AUSTIN, Texas — A new Texas law that takes effect Dec. 2 will criminalize the prescription of abortion-inducing drugs for patients beyond seven weeks of pregnancy, reduced from the current 10-week limit.
While anti-abortion groups celebrate this latest implementation of abortion restrictions in Texas, abortion rights advocates like Maleeha Aziz, 28, say it’s devastating. This is a problem that is particularly personal to him. She says she is where she is today because she was able to have an abortion eight years ago.
“I finished college, graduated with honors, got a job I wanted and did well. And I have a family that I chose to have,” Aziz said.
At 20, she was a new immigrant to the United States from Pakistan and about to start college. The last thing she expected was to get pregnant.
“You are navigating a new country, a new culture, a new legal system, everything was new. So, I was scared and definitely had no intentions or plans of being pregnant, raising a child, or becoming a parent. And I knew I wanted to have an abortion. But that took me a while to figure out, and because I was new to the United States, I didn’t understand all of the political debate behind abortion at the time, that’s how it struck me hit. That’s when I was struck to learn about all these hurdles and barriers and the fact that this is actually a political debate,” Aziz said.
As a sexual assault survivor, a surgical abortion didn’t seem like an option.
“Although a surgical abortion is perfectly safe…I just felt like mentally and emotionally I couldn’t handle it because of what happened to me, that’s why medical abortion was my choice,” Aziz said.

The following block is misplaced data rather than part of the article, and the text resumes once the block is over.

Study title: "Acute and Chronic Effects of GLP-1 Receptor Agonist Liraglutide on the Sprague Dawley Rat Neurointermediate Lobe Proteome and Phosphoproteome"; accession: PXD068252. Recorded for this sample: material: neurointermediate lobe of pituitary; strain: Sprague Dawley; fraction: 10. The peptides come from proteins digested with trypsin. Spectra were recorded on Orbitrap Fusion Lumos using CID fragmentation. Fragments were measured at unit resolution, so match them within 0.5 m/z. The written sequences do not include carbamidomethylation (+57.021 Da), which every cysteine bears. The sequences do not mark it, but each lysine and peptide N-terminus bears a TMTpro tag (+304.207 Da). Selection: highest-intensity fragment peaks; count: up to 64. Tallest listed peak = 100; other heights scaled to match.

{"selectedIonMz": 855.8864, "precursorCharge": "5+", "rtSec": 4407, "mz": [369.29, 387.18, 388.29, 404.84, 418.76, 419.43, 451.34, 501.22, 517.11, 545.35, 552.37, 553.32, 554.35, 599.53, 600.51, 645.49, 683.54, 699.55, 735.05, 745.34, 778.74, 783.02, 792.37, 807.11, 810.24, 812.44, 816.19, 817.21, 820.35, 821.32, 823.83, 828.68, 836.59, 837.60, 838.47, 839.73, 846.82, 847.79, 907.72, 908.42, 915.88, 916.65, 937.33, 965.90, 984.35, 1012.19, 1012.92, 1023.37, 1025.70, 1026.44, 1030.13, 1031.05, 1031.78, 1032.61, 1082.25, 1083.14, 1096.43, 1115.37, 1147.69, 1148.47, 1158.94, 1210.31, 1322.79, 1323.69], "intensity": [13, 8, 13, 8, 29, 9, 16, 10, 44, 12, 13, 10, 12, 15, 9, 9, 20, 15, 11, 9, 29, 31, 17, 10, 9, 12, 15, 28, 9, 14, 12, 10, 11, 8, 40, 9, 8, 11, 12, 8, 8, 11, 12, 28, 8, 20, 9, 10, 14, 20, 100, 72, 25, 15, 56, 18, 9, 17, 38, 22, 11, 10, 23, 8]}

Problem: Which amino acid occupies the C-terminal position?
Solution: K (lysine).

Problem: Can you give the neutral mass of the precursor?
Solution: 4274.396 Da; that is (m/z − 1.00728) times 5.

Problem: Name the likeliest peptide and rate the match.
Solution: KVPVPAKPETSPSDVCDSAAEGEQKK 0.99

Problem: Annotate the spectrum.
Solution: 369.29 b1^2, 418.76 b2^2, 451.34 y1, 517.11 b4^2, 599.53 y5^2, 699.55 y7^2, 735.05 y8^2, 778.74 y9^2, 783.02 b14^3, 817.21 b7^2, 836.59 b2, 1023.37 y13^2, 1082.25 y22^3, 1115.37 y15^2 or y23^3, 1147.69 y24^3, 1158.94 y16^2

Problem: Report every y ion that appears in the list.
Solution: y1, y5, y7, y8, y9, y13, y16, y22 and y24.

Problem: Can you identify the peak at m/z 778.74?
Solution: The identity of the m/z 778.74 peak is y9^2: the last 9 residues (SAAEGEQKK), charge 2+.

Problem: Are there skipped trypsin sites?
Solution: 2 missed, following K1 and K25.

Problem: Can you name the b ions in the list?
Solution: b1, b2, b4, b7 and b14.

Texas already restricts abortion after six weeks of pregnancy, before many people know they are pregnant.
“It challenges the basis of Roe v. Wade and shifts the cultural conversation toward the unborn child,” said Kimberlyn Schwartz, director of media and communications at Texas Right to Life.
“Abortion is health care, and our government shouldn’t be dictating how, when, if they can even access that health care,” said Delma Limones, communications manager at Avow Texas.
The law also bans the mail-order sale of abortion drugs, which anti-abortion groups say closes a loophole.
“In order to ensure that we protect unborn children and that abortion advocates in other places do not circumvent our laws, we have decided to enshrine these protections and policies in state law to ensure that these attempts would be thwarted,” says Schwartz.
Aziz says it was another healing attack that made the biggest difference in his life.
“Medical abortion was essential to my health and well-being. I absolutely needed it as an option and trying to get rid of medical abortion is unacceptable,” Aziz said.